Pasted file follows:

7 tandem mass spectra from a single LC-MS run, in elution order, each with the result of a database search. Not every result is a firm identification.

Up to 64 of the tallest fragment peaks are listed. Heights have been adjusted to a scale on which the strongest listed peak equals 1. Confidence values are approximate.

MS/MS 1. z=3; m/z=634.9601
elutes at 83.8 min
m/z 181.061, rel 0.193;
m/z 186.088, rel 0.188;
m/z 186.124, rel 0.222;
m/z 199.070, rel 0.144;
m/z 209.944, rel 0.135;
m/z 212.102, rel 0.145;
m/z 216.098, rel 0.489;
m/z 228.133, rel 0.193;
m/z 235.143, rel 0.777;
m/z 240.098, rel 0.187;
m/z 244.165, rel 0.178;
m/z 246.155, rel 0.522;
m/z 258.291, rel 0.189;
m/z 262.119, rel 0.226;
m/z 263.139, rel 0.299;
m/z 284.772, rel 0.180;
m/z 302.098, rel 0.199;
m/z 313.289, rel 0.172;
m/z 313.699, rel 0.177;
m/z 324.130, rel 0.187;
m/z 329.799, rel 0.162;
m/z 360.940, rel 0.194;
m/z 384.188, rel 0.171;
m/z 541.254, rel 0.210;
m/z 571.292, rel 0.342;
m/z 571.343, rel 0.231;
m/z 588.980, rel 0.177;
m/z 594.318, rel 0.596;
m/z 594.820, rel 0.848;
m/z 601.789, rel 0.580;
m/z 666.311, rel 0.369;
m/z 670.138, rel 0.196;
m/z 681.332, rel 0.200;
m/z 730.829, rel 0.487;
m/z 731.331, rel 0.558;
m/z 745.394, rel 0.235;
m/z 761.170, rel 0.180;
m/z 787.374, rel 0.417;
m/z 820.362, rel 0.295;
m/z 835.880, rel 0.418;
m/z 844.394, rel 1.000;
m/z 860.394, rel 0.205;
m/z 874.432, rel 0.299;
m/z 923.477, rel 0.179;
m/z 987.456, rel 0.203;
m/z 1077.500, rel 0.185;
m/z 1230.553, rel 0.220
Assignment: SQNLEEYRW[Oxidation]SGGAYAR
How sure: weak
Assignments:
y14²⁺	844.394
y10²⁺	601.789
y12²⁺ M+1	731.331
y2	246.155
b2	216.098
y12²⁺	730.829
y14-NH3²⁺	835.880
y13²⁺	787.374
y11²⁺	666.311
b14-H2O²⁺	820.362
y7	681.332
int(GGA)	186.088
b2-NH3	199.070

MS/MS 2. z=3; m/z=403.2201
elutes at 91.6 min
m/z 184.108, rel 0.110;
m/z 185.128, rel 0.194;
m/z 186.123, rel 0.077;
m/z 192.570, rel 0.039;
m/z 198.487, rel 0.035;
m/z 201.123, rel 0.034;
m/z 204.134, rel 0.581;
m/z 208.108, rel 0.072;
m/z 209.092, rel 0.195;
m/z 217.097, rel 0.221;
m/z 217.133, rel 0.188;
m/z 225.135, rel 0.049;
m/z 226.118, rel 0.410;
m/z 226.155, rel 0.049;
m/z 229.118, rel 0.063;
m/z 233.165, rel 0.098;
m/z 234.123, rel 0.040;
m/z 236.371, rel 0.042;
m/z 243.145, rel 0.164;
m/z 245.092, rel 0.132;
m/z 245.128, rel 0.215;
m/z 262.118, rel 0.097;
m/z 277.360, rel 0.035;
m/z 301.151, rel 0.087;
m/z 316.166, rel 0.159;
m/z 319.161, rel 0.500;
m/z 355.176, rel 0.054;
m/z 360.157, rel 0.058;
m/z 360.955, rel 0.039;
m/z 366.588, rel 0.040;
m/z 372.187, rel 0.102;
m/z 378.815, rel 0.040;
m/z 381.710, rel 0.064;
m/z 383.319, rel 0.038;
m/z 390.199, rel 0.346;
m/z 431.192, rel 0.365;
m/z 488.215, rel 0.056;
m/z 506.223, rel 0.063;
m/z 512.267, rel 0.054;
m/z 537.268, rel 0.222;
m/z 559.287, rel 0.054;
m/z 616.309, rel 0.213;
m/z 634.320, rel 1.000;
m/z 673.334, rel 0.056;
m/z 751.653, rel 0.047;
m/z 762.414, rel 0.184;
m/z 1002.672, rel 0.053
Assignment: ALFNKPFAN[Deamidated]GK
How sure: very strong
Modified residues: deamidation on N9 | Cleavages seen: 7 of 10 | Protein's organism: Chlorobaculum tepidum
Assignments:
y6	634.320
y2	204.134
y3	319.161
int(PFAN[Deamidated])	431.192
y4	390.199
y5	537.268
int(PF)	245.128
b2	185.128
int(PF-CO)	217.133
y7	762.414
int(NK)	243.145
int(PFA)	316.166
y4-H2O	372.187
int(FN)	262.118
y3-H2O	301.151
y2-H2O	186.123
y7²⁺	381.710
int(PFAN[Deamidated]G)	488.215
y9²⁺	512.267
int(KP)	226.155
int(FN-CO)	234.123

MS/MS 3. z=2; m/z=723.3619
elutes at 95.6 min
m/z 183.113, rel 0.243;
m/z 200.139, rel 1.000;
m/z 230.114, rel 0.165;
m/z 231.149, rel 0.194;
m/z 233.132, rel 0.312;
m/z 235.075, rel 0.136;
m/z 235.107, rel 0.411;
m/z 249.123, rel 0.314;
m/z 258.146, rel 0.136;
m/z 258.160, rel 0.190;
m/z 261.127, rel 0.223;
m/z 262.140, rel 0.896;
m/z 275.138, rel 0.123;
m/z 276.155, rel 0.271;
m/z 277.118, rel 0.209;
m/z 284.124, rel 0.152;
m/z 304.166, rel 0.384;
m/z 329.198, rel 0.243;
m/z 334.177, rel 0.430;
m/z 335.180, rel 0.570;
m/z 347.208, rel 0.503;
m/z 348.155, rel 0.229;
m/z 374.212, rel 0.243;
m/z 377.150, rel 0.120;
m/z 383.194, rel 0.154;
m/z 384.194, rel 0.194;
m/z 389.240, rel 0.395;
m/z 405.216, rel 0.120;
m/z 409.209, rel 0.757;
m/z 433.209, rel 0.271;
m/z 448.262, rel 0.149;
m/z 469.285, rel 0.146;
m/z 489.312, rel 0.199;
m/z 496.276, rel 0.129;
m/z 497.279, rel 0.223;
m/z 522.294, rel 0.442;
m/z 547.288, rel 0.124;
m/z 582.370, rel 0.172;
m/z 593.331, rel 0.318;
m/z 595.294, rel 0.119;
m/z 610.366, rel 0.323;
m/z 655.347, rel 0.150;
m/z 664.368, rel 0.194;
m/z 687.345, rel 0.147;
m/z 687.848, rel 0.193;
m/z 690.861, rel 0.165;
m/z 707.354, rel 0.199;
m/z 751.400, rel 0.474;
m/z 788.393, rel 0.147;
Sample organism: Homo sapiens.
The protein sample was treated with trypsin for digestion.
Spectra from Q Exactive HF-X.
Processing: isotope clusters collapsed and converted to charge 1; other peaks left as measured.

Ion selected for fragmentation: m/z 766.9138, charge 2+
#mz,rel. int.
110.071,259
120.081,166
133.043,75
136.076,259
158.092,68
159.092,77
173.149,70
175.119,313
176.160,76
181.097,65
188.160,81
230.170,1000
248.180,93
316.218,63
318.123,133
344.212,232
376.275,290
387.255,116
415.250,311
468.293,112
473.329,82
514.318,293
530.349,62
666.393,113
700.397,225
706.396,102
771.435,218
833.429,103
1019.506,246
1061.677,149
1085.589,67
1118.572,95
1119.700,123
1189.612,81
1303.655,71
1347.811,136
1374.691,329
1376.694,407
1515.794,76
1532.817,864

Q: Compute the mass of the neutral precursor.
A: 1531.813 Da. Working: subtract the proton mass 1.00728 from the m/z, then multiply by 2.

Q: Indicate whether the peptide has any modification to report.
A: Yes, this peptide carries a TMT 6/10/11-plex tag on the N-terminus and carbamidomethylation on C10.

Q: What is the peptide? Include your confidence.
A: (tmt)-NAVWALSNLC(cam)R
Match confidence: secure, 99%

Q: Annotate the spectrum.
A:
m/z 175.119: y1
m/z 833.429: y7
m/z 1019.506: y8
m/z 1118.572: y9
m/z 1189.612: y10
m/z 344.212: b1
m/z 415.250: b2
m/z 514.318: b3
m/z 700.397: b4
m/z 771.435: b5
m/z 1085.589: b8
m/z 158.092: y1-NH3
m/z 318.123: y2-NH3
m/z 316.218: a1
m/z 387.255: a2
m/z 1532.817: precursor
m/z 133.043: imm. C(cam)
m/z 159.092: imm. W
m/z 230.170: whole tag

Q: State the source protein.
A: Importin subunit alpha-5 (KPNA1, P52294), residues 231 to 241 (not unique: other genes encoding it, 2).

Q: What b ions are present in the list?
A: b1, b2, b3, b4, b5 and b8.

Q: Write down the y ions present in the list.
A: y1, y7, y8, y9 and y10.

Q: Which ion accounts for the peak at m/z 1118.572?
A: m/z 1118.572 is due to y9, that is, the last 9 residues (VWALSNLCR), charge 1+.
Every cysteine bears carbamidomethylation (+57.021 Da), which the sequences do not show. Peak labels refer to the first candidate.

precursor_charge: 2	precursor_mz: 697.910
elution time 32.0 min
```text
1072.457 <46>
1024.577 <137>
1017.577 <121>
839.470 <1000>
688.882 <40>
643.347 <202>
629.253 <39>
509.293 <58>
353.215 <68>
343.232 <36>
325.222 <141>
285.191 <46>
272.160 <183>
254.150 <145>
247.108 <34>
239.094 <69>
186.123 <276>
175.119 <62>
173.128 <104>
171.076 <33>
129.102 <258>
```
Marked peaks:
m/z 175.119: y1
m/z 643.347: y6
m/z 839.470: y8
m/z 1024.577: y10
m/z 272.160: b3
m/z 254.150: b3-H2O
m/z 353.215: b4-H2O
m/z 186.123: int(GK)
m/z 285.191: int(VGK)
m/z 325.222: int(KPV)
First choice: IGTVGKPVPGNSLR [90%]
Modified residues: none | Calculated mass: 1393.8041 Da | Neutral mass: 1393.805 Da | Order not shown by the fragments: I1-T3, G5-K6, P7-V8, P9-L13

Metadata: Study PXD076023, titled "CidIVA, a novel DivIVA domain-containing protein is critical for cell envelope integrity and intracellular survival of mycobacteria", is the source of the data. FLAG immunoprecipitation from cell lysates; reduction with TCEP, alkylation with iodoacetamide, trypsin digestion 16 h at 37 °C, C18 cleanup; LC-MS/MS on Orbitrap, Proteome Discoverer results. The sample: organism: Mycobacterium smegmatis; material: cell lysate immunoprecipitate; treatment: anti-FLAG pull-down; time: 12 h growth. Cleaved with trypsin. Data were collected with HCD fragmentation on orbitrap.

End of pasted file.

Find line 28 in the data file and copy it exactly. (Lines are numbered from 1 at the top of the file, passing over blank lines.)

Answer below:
m/z 541.254, rel 0.210;